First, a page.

If you are reading this, time is completely malleable and nonlinear (just as I/you have always suspected), the year is 1994, and you are involved in a lot of complete nonsense that you think is of earth-shattering importance, and will lead to great things, and I am here to tell you that it’s not and it won’t. And I’m not saying you should quit that nonsense, not completely or necessarily, because believing in the earth-shattering importance of complete nonsense is something people in their twenties do, and I think must do. In fact I would go so far to say that being utterly, hopelessly, irredeemably enmeshed/entranced by absolute bullshit at some point and for an indeterminate amount of time, to the chagrin of parents and former friends (friends you outgrew or who outgrew you) is useful to the degree that it enables you to identify (and hopefully avoid) similar iterations of bullshit in the vast, bright blue, imaginary future. In other words: this, too, shall pass. And: it was ever thus.
I agreed to write you this letter from the future though I know it’s futile because you won’t listen. It’s worse than that: you can’t listen. No amount of finger-wagging, of gentle cajoling, of seductive-siren-singing from this side of the Vast Unknown can penetrate the golden forcefield of youth. Hey! Remember that old Far Side comic Mom stuck to the fridge with space-creature-shaped magnets acquired concomitantly with, if memory serves, boxes of ‘Freakies’ brand cereal, manufactured from approx. 1974-77? Anyway, the comic. The one about What We Say to Cats vs. What They Hear? (I know you remember. Go look at it. I’ll wait.) Right, so? How the old lady is telling the cat that he’s been a bad boy, and he’s clawed the furniture for the last time, and she won’t have it, and can’t take it anymore, and the consequences, and so forth, and in the next panel we see that the cat only hears his name, Fluffy, and everything else coming out of the old lady’s mouth is unremitting gibberish? Funny, right? Well, it’s like this: you are the cat, and the old lady is, basically, everyone else in the world. So, yeah. You should think about fixing that.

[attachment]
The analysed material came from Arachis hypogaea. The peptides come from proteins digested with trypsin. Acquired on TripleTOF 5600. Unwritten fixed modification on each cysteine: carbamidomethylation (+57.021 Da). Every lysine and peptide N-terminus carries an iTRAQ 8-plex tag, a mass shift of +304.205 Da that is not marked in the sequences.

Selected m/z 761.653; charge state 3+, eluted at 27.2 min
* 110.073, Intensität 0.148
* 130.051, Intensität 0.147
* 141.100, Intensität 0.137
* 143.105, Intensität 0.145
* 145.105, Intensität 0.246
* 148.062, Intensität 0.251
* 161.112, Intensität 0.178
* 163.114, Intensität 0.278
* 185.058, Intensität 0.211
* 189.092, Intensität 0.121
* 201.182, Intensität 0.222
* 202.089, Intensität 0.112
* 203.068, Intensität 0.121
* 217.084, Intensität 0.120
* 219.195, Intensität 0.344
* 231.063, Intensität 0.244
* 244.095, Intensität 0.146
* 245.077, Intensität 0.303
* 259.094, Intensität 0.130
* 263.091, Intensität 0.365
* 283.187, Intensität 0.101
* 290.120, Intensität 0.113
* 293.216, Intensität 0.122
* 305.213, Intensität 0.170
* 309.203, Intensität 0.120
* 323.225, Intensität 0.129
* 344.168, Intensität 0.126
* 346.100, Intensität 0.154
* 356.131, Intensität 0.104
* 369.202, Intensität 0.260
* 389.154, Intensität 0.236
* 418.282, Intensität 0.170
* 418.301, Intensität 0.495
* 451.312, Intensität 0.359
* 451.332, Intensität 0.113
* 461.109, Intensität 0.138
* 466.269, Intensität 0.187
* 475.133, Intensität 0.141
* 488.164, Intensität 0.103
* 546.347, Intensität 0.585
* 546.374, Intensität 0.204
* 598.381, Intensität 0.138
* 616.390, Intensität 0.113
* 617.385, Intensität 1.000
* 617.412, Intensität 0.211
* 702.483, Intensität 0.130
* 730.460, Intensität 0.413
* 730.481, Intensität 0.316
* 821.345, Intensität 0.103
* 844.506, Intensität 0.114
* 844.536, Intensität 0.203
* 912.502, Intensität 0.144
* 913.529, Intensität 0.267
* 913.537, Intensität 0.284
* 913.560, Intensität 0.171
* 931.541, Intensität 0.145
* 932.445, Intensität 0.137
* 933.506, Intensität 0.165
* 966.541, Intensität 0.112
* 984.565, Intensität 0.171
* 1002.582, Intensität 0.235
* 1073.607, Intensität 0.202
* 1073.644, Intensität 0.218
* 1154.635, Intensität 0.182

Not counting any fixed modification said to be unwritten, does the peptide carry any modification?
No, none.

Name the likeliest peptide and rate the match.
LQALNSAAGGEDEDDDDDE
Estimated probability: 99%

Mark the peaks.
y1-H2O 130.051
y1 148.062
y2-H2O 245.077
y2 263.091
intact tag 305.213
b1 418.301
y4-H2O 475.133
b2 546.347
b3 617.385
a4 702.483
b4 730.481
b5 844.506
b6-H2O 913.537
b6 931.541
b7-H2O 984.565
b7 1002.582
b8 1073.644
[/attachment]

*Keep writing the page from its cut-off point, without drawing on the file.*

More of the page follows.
I don’t mean to come down so hard on you, darling (you’re much better at that than I ever could be), but if I don’t tell you these things, who will?
Be nicer to Mom and Dad. Be nicer to yourself. Trust yourself, but question everything. Quit smoking. Be merciless. But also forgiving. But not too forgiving. Don’t be a doormat. Stop looking in the mirror so much. (I know. But seriously. Just try!) It’s all in your mind. No, really, it is. (Especially the sex!) Own up to things. Shun the shooters of poison arrows. Be more bad-ass. You are 25—what a wonderful and wonder full thing to be. Oh, and! It doesn’t matter what anyone thinks of you. No, you’re not listening—I can tell. Let me state it once again, with gusto: It doesn’t matter. What anyone. Thinks of you. Under any circumstances.
So! Let this be the year that you:
Draw a moustache on the Mona Lisa.
Make the Hardy Boys fall in love with each other.
Have Hans Christian Andersen show up in a Marx Brothers movie.
Throw a coconut cream pie at the ambassador. Throw a lemon meringue pie at the Vice-President.
Hire a marching band to march through the hallowed halls of Industry.
Overthrow the government.
Have monkeys invade the museum.
Take up residence in a disused folly garden; live in a replica of the Venus Grotto.
Or: Don’t do any of these things. Instead: Build a hot air balloon. Take a photograph of the moon. Build a palace out of used bottlecaps. Adopt several hundred orphans. Lose all sensation on the right half of your body. Swim in the ocean. Become a cataloguer of things, an indexer, a compiler. Become a gazetteer. Carry a tuba around with you everywhere you go. Live in a tent, an igloo, a yurt, a grass hut, a cardboard box.
Then: write it all down.